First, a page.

Insight by Deloitte

IT modernization is evolving. It’s time to take another look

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Over half a century ago mainframe COBOL helped send men to the moon. Since then it has been used to develop and operate a myriad of government systems.  It is so prevalent that currently, 75% of the world’s financial transactions are processed though COBOL systems, according to Chris Ostrander, principal at Deloitte Consulting LLP. Many organizations in the public and private sector have tried to modernize their COBOL systems and failed, while others have hesitated to even attempt it, as it runs the heart of their business. The current global pandemic has caused COBOL to again dominate headlines given the sudden surge of demand for access to the services it enables. How can federal government agencies, still working with the once-state-of-the-art language of COBOL, use inspiration from Neil Armstrong, to take one small step towards modernization, one giant leap toward next generation systems?

Thinking Differently About Modernization

“The technologies and approaches people think they know have evolved,” said Scott Buchholz, managing director and chief technology officer for Government and Public Services at Deloitte Consulting LLP. “People who have been down the journey once might want to take another look.”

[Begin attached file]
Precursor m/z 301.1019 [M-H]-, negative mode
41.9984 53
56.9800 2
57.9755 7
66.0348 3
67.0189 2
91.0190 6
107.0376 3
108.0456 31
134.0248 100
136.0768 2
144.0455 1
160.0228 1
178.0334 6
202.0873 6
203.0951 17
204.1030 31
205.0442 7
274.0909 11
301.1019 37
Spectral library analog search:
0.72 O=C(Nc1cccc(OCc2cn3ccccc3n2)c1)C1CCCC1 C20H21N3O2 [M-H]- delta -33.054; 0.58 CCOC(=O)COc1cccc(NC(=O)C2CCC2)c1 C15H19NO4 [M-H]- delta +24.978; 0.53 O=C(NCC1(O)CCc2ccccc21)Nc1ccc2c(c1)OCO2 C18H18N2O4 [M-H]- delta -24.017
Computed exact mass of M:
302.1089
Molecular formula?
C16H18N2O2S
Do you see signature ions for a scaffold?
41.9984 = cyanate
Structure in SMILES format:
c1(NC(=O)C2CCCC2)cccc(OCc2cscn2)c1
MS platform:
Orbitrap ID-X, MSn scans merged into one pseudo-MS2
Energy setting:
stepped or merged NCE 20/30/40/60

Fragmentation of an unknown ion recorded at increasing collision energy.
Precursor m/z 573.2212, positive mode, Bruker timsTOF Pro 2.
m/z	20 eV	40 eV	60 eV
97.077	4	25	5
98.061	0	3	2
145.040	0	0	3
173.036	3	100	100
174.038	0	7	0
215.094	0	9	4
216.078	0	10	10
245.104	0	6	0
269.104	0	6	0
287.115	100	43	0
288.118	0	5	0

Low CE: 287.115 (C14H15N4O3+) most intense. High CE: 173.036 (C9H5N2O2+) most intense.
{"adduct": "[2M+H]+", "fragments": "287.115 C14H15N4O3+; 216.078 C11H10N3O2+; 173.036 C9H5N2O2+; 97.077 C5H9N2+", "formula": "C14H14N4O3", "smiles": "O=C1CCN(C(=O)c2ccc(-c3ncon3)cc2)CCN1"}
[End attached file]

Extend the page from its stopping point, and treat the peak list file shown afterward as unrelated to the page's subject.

In decades past, systems modernization projects often started by gathering user requirements based on their understanding of current processes and operations. Technology modernization specialists, like Scott, would create bespoke upgrades based solely on the requirements provided, and, once modernized, hand the new system back to users for testing. But users kept finding problems. It inevitably turned out that the users who had been providing the requirements did not have a full view of how the system worked, and successfully redeveloping the system actually required an understanding of all individual parts, along with a larger holistic view of how the parts worked together.

Similar to NASA realizing that COBOL, originally a necessity for launch, needed to progress into the future, CIOs also began realizing their IT systems strategies needed to make significant technological leaps, possibly leaving COBOL behind. In the last decade alone, IT Modernization trends have included:

  1. Understanding legacy system functionality using automated tools
  2. Speeding up development and system integration with Low Code Platforms
  3. Using Cloud to standardize platforms and reduce time to market

Helping understand legacy system functionality with automated tools

The risk of legacy modernization project failure often increases if there is not a complete understanding of scope, scale, and details of the legacy functionality they are attempting to replace.

“You can think about most legacy systems like the attic in my grandmother’s old barn – a dangerous treasure trove with sharp, rusty objects everywhere,” Buchholz said. “Picking anything up meant picking up a pile of stuff, and nobody really knew what was underneath.”